INDIA

The Republic of India, the world’s largest democracy, comprises 29 states and seven Union Territories and is a land of diverse ethnicity, religion, language and geography. Its capital is New Delhi and the most populous city is Mumbai (formerly Bombay). While the vast majority of Indians are Hindu, there are enough Muslims (14% – about 172 million people) to make India the third-largest Muslim country in the world. Over 430 languages are spoken, with Hindi and English the main official languages.

India has the world’s greatest disparity between rich and poor. It has nuclear power, a booming IT sector and sent a spacecraft to the moon in 2008, yet despite the growing economy there are hundreds of millions of rural poor and urban slum-dwellers. Infrastructure is inadequate, and there is widespread corruption.

Christianity is believed to have reached India in the first century, and has an honoured legacy of charity, schools and hospitals. The Indian constitution guarantees religious freedom, and Christians enjoy freedom in much of the country, but in some areas they face persecution.

Hindutva

Religious intolerance has grown with the rise of Hindutva (Hindu nationalism). Using the slogans “One Nation, One Religion, One Culture” and “India is Hindu only“, its followers consider Christians and Muslims to be followers of foreign religions. Extremists use the Hindutva ideology to justify intimidation of and violence against Christians and Muslims.

Hindutva violence against Christians occurs mainly in rural areas and includes burning church buildings, destruction of property and violent attacks that leave Christians seriously injured or dead. Typically, intruders break up church services, beat the worshippers and call the police to arrest the Christians on false charges of “forcible conversion”. The police rarely arrest the attackers. Sometimes, after an attack on a church building, Hindutva militants hoist their saffron flag above it.

In some instances, Christians have been coerced by government agencies into accepting a compromise with their attackers, even submitting to demands such as leaving the locality, agreeing not to conduct worship services in their homes or paying fines for practicing their faith.

The Hindu nationalist Bharatiya Janata Party (BJP) won a landslide election victory in May 2014. Many attributed its victory to the popularity of the free market economic policies of its leader, Narendra Modi, who became Prime Minister, but many members saw the victory as a step towards making India a more Hindu nation.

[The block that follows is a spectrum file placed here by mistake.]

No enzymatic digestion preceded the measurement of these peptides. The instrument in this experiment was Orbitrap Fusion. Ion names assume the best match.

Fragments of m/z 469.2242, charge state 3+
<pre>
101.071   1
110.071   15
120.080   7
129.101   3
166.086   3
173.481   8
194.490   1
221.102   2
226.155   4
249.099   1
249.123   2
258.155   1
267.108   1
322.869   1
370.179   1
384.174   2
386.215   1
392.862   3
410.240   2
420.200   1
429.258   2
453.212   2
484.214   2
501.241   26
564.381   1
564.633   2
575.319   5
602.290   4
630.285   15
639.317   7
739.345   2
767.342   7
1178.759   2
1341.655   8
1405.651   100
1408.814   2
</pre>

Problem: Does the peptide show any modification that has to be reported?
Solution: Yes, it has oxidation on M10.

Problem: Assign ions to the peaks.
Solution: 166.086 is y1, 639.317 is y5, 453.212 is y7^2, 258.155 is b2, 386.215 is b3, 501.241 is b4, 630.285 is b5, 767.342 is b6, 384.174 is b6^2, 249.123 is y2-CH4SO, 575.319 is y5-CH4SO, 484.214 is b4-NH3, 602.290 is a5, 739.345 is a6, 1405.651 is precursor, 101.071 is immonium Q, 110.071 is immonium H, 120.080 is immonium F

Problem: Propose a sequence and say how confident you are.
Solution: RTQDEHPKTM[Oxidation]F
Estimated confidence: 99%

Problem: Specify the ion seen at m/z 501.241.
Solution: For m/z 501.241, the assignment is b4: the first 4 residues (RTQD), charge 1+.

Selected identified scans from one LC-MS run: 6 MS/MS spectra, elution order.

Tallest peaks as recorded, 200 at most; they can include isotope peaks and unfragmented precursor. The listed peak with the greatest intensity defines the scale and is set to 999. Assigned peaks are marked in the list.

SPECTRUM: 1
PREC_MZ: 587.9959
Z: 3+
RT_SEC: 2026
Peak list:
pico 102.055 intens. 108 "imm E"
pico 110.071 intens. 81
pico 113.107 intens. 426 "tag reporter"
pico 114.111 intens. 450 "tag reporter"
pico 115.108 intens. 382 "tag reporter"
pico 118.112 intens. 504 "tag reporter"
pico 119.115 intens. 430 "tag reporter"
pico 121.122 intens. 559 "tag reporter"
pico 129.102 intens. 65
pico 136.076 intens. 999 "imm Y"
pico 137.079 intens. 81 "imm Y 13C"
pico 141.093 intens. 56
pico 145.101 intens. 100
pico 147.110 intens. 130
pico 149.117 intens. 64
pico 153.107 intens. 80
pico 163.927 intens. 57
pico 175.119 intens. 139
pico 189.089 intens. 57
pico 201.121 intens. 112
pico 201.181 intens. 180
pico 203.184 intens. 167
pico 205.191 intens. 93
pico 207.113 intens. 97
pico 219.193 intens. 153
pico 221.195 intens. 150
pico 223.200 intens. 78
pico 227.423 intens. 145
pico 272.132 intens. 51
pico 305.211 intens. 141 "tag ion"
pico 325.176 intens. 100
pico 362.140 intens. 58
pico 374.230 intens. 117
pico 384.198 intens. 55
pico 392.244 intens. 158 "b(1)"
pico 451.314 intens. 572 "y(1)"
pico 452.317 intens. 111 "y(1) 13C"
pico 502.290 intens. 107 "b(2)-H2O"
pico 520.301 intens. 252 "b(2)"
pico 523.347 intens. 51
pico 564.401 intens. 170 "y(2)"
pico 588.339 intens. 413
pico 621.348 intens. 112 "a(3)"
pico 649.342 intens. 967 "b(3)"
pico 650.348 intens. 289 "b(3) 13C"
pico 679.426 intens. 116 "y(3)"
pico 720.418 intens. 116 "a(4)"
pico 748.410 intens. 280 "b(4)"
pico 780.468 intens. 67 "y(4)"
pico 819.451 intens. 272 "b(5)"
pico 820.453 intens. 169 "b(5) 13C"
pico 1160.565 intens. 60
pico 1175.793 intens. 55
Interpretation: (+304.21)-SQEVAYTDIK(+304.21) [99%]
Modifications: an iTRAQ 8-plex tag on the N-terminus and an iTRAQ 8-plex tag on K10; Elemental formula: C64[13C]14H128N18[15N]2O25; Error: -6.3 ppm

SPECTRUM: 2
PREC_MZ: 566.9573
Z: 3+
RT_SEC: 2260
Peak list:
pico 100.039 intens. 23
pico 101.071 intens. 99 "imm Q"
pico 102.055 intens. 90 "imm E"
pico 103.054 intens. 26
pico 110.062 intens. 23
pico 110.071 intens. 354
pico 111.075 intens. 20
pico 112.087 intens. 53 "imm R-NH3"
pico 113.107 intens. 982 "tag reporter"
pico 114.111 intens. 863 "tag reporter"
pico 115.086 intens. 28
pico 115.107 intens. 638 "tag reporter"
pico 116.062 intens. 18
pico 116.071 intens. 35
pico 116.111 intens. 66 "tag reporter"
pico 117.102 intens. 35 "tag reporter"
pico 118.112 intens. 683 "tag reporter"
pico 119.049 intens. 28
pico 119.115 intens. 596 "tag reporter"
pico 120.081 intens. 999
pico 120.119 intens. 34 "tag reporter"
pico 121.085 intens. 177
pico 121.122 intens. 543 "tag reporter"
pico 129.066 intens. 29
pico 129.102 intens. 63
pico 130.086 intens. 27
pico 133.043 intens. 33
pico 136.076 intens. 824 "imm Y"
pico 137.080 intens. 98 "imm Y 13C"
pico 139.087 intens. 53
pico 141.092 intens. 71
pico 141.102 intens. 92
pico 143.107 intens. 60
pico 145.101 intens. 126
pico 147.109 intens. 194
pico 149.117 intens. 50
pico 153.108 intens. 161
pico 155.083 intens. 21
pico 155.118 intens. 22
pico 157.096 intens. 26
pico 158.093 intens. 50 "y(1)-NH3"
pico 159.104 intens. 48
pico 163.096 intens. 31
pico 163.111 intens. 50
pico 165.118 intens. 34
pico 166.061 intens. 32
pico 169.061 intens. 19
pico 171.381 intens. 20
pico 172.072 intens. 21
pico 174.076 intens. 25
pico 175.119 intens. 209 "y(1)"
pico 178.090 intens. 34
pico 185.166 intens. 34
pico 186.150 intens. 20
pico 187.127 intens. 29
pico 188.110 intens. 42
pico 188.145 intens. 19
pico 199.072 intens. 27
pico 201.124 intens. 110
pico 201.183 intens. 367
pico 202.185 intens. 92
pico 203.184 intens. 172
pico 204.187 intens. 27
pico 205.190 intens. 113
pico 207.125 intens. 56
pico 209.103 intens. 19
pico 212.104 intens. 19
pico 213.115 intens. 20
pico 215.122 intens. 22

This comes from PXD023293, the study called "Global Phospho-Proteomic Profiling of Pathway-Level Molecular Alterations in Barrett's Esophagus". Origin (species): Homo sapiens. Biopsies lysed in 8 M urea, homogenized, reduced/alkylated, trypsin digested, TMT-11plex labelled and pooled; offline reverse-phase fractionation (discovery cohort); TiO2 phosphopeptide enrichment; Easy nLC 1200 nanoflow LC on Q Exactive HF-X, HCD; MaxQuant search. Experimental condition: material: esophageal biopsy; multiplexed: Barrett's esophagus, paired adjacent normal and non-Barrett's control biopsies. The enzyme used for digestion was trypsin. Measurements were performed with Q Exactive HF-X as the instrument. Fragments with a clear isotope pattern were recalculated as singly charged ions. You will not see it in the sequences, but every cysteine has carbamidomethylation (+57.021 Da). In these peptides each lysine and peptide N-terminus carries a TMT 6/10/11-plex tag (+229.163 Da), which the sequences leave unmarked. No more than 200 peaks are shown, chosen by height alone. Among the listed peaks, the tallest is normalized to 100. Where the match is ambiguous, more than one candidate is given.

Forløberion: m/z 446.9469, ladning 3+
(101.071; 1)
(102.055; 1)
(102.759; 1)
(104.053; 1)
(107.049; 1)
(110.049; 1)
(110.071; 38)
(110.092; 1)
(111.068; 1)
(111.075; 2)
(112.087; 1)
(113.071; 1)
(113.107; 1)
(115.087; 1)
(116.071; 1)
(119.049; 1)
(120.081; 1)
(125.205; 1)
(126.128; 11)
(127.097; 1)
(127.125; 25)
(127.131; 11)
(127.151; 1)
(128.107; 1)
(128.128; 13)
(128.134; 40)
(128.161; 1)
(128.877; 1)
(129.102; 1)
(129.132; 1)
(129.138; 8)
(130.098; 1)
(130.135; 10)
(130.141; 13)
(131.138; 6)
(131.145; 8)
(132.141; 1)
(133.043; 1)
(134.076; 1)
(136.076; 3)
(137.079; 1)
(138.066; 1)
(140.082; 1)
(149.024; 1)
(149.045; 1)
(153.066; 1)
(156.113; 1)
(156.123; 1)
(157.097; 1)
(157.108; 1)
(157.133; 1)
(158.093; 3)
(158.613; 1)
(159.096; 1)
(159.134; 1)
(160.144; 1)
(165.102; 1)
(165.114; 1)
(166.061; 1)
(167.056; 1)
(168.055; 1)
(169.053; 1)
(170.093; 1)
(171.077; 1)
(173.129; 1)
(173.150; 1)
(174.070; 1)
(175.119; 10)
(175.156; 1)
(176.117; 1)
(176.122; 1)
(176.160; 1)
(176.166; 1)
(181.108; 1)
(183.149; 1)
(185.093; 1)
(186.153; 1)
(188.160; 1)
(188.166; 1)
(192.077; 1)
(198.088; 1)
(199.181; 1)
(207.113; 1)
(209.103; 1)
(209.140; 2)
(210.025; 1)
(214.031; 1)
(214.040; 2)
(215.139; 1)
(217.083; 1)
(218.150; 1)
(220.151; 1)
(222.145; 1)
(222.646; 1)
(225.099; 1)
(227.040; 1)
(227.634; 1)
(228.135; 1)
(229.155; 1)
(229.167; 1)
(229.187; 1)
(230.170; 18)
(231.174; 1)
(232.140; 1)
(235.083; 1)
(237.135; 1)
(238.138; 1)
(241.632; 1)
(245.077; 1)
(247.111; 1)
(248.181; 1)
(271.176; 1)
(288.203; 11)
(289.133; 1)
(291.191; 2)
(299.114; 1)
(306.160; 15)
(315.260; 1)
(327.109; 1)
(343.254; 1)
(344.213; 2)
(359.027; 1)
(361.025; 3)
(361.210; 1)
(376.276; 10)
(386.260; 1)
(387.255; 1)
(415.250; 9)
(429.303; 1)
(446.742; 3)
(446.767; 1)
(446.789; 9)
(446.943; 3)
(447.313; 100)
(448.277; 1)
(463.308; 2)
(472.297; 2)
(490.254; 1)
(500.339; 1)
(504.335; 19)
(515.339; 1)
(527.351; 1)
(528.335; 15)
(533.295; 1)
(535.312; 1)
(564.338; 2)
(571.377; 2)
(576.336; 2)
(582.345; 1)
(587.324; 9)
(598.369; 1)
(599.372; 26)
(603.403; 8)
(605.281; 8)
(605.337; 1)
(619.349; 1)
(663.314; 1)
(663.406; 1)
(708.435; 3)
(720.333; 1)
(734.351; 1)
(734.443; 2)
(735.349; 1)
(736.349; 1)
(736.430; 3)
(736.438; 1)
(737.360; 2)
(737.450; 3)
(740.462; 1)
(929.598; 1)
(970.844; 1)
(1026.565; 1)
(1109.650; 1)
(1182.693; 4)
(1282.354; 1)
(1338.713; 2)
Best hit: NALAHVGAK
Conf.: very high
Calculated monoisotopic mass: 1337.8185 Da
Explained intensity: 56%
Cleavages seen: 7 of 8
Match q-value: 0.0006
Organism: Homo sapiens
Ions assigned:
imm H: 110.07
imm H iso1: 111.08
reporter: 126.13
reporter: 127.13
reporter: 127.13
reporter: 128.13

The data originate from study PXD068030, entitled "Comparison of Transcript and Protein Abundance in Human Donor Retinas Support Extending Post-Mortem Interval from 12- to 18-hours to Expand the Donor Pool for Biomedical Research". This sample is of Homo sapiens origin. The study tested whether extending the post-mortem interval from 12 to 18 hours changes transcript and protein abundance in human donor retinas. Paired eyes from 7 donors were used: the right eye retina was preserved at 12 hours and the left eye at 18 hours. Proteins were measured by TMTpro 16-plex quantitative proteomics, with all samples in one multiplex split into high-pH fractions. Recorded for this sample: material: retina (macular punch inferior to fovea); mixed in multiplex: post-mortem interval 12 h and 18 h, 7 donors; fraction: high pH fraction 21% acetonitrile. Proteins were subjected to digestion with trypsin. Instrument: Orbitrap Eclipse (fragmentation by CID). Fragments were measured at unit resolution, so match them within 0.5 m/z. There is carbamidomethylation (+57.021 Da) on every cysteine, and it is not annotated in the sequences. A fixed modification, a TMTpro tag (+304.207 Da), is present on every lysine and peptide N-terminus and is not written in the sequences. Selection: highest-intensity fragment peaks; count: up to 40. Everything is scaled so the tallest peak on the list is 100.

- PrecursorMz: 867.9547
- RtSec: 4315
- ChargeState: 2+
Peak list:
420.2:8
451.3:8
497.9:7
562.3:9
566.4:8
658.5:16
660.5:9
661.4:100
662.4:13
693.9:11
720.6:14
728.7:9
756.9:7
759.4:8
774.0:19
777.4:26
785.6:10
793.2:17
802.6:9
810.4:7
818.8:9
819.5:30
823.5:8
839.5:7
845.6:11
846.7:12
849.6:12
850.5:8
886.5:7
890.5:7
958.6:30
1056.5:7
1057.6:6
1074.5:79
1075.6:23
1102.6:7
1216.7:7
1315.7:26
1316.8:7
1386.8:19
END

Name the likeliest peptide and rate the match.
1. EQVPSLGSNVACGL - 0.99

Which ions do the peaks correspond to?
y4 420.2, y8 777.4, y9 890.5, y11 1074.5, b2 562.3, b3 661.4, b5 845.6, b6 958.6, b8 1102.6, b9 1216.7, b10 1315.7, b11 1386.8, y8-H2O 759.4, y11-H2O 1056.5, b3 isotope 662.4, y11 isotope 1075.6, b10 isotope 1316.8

In 2002, over 1,200 Muslims died in a pogrom in Gujarat state while Narendra Modi was its chief minister. His inability to control the rioting has been questioned.

Anti-conversion laws

“Anti-conversion laws” are often used as an excuse by extremists to raid church services and harass Christians, accusing them of “forcible conversion” of Hindus. Officially called “Freedom of Religion” laws, they are intended to stop Hindus converting to other religions. The laws forbid conversion by “force, fraud or allurement” and state that those who wish to convert must first gain official permission and that religious leaders must report conversions or risk imprisonment.

Those proposing the laws claim that their purpose is to deal with inter-religious tension, but they have been seen as a licence for militants to attack Christians, leading to increased violence in states where they have been implemented. They are not used to stop extremist attempts to coerce Christians to become Hindus. The laws have been implemented in five states, and Christians fear that, under Hindutva pressure, they will be enacted at national level. The five states are Himachal Pradesh, Gujarat, Madhya Pradesh, Chhattisgarh and Odisha (formerly Orissa).

Dalits